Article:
The Cold War ended over 15 years ago yet the U.S. and Russia still maintain over 10,000 nuclear warheads. Maintaining thousands of strategic nuclear weapons is expensive and breeds mistrust among non-nuclear nations and encourages them to join the nuclear club. Funds for nuclear weapons could be better spent to secure nuclear materials from terrorists and to encourage development, improve the lives of the poor, and invest in our children’s futures. Reductions by U.S. and Russia to 1,000 deployed nuclear weapons each and a total nuclear inventory of 3,000 by 2015 could save as much as $13 billion annually. Savings would be used to dismantle and secure nuclear weapons and nuclear materials, including weapons of mass destruction in former Soviet Union states. Other uses include $5 billion over five years to enhance child survival in the poorest countries by supporting international organizations and boosting community-based health and nutrition services. Additional funding would go toward school feeding and related programs to eliminate hunger and malnutrition.

The Church clearly opposes nuclear proliferation and the use of nuclear weapons because they are indiscriminate in inflicting harm on vast numbers of civilian as well as military combatants. Pope Benedict XVI said in his 2008 World Day of Peace message, "At a time when the process of nuclear non-proliferation is at a stand-still, I feel bound to entreat those in authority to resume with greater determination negotiations for a progressive and mutually agreed dismantling of existing nuclear weapons." The Church supports replacing nuclear deterrence policies with disarmament measures based on dialogue and verifiable multilateral agreements to reduce and ultimately ban nuclear arms. This legislation reflects the bishops’ longstanding support for dismantling nuclear weapons systems and for reducing global poverty.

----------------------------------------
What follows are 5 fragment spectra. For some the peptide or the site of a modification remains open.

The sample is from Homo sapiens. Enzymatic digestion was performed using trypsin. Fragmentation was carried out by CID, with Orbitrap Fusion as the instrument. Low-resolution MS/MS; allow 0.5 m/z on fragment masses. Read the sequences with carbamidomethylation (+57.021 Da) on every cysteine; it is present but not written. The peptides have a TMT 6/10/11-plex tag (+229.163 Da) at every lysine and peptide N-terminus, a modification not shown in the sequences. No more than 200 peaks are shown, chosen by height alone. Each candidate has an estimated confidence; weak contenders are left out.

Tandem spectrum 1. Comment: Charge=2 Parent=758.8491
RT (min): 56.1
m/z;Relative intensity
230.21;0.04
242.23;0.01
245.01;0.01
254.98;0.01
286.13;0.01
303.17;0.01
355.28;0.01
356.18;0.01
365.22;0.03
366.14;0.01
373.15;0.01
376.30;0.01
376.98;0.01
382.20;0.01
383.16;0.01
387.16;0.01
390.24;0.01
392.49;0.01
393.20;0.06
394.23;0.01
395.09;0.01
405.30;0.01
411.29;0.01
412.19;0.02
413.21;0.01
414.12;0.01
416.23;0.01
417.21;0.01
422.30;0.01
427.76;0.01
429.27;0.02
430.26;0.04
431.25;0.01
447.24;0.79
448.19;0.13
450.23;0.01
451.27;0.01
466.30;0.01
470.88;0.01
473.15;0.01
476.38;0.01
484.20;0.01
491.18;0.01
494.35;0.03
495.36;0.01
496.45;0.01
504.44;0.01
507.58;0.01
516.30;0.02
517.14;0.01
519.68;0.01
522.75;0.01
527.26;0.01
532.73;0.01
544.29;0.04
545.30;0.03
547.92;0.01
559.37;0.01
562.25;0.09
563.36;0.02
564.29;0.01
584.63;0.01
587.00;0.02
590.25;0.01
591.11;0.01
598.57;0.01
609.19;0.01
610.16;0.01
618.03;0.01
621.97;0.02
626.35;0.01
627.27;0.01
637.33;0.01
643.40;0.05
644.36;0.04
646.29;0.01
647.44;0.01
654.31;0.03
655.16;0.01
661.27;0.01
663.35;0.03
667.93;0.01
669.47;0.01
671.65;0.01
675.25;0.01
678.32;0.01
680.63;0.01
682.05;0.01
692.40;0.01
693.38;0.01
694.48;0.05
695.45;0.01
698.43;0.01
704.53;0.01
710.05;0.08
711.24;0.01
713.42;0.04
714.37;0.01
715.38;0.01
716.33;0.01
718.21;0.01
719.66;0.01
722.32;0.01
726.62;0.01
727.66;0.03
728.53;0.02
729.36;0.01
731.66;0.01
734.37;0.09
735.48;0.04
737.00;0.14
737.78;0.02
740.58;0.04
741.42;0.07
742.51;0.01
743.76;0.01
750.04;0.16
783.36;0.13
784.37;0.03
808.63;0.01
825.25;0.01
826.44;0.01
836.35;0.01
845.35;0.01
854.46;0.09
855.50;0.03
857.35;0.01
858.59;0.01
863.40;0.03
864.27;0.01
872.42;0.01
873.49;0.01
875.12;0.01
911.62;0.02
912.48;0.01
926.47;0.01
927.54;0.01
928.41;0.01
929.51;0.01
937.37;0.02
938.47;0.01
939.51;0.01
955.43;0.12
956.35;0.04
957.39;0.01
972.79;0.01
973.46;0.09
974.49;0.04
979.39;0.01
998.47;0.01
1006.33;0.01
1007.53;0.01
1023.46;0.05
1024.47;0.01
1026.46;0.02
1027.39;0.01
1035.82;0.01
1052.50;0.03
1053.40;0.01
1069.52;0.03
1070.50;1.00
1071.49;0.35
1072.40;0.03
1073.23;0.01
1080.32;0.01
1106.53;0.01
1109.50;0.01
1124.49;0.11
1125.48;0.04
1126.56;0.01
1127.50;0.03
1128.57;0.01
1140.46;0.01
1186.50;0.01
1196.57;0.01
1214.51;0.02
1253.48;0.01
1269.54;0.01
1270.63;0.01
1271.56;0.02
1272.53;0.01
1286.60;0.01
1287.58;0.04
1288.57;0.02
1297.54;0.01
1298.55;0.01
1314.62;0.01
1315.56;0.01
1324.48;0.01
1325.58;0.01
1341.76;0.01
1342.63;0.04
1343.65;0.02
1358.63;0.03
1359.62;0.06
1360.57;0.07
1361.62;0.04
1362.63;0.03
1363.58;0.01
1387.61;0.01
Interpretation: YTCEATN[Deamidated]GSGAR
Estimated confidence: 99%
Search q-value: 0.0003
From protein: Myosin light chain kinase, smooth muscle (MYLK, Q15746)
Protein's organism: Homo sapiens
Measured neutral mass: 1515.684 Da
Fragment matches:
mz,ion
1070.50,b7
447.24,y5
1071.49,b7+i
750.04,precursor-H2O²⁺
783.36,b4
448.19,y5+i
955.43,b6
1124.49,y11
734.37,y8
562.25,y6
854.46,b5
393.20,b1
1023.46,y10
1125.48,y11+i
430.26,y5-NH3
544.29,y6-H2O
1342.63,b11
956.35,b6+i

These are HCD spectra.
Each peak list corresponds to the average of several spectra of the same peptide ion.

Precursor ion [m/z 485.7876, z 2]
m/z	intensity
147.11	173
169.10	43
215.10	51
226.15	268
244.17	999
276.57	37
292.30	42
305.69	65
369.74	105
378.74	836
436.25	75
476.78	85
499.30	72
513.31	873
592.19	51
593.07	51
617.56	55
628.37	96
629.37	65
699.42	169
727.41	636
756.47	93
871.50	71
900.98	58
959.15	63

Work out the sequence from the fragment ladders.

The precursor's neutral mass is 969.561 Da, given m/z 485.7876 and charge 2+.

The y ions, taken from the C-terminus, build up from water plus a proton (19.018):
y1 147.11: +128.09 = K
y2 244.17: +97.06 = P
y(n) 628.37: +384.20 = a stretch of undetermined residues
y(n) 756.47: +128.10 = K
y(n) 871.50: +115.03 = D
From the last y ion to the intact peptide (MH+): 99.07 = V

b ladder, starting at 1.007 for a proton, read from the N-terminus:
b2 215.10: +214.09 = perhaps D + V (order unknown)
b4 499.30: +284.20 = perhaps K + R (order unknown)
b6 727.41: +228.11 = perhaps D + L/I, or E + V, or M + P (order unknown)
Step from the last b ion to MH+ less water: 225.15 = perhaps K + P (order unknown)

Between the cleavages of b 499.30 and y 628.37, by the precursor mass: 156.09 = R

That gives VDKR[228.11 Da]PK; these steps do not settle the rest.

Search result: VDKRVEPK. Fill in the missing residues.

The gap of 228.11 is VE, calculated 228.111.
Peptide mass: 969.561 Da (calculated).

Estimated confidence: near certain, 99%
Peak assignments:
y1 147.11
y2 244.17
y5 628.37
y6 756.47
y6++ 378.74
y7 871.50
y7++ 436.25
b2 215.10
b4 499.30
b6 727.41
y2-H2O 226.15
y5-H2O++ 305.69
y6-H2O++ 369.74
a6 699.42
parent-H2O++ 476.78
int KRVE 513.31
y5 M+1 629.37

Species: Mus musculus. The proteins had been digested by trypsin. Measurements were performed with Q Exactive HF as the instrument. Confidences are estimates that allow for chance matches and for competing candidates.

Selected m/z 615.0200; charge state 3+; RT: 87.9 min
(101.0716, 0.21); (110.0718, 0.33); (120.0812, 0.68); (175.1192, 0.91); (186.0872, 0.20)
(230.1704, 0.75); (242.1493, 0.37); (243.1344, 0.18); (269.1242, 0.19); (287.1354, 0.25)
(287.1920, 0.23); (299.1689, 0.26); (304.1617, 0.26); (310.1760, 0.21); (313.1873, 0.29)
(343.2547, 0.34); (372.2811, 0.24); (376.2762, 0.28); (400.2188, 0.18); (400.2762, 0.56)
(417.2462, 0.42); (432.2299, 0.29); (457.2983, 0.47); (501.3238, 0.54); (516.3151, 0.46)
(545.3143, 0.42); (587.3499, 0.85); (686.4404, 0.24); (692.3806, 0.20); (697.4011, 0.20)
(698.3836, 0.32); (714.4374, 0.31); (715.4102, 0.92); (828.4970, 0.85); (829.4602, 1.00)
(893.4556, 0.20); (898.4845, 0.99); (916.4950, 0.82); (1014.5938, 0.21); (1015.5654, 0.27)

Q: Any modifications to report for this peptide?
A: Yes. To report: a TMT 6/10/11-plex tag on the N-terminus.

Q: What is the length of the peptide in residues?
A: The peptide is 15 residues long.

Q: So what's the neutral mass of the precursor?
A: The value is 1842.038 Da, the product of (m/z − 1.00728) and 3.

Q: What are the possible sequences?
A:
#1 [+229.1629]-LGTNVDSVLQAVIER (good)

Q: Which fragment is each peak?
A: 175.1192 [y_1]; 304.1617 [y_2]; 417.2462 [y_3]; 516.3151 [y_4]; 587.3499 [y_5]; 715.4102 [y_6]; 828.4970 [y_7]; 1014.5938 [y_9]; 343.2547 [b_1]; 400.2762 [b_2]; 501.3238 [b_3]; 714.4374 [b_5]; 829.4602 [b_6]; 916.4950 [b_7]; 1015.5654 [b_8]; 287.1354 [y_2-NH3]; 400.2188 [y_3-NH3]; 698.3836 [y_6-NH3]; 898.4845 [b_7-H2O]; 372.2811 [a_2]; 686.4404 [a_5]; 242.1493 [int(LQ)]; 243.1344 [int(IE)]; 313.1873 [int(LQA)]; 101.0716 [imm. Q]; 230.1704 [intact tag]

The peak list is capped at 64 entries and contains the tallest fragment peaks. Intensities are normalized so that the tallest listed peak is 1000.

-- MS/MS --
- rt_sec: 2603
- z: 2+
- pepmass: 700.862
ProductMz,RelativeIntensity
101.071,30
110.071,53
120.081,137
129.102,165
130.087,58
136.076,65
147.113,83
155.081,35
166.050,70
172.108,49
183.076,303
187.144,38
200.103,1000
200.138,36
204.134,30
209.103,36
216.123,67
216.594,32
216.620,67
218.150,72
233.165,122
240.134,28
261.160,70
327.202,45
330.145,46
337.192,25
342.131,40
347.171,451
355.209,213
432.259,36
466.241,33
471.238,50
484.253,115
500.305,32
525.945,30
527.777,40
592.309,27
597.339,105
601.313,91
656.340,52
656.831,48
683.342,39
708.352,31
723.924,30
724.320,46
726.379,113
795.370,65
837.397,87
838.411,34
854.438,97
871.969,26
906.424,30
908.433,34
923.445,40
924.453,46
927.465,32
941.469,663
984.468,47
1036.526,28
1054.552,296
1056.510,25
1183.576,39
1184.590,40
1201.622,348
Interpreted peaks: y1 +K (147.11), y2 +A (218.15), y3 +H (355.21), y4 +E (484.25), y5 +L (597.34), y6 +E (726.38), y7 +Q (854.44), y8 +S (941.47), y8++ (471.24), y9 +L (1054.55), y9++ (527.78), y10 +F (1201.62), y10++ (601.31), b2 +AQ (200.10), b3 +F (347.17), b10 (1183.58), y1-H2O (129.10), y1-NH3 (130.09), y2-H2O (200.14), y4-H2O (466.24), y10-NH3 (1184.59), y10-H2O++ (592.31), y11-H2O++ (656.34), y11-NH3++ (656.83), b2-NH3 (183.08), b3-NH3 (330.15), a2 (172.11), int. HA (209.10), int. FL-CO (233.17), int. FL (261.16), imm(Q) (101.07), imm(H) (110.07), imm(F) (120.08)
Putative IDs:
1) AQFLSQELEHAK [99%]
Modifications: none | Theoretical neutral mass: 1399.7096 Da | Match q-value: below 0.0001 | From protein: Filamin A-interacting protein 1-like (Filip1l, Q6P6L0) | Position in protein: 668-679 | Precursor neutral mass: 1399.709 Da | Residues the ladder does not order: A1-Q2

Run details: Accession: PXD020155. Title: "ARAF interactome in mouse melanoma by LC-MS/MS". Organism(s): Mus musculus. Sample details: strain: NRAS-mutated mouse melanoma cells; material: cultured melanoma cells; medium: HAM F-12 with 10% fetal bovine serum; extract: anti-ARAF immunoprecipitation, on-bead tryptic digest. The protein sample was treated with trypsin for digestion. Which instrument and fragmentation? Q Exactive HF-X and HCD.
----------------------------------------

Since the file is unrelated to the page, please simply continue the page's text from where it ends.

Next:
Contact Virginia Farris, USCCB Office of International Justice and Peace, 202-541-3182,,

Saturday, June 7, 2008

Pray for Those with Chemical Addictions - Venerable Matthew Talbot

From the website: The Matt Talbot Story - Hope for Addiciton

His Story

Matt Talbot (1856 - 1925) was born in the poverty of Dublin's inner city. He began drinking at twelve years of age and became a chronic alcoholic. It was the drug culture of the 19th century. Matt was an addict. After sixteen years he decided to 'kick the habit'. A priest helped him, giving him a rehabilitation programme, which providentially incorporated the Twelve Steps of Alcoholics Anonymous. That was fifty years before AA was founded. After a horrendous struggle, he found sobriety through prayer and self-sacrifice. His Higher Power was the Christian God. He remained sober for forty years until his death. His life story has been an inspiration for alcoholics and addicts throughout the world. He is a candidate for canonisation in the Catholic Church.

His Life

With the help of his priest friend, Matt modelled his life on that of the monks, who lived in Ireland in the 6th and 7th centuries. It was a tough programme of prayer, fasting and almsgiving. To his neighbours and his work mates in the timber yards, he was a cheerful, happy friend. He gave away most of his wages every week to the poor at home and abroad. "Matt had no time for money", his sister remarked. He was keenly aware of his fellow workers struggle for social justice. A loyal member of Ireland's Transport and General Workers Union, a Union leader, Stephen McGonagle, described him as "a beacon of light to Irish workers". After a life of heroic perseverance, he died suddenly on the way to Mass on 7th June 1925.

Thursday, June 5, 2008

World Environment Day 2008

From the World Environment Day website: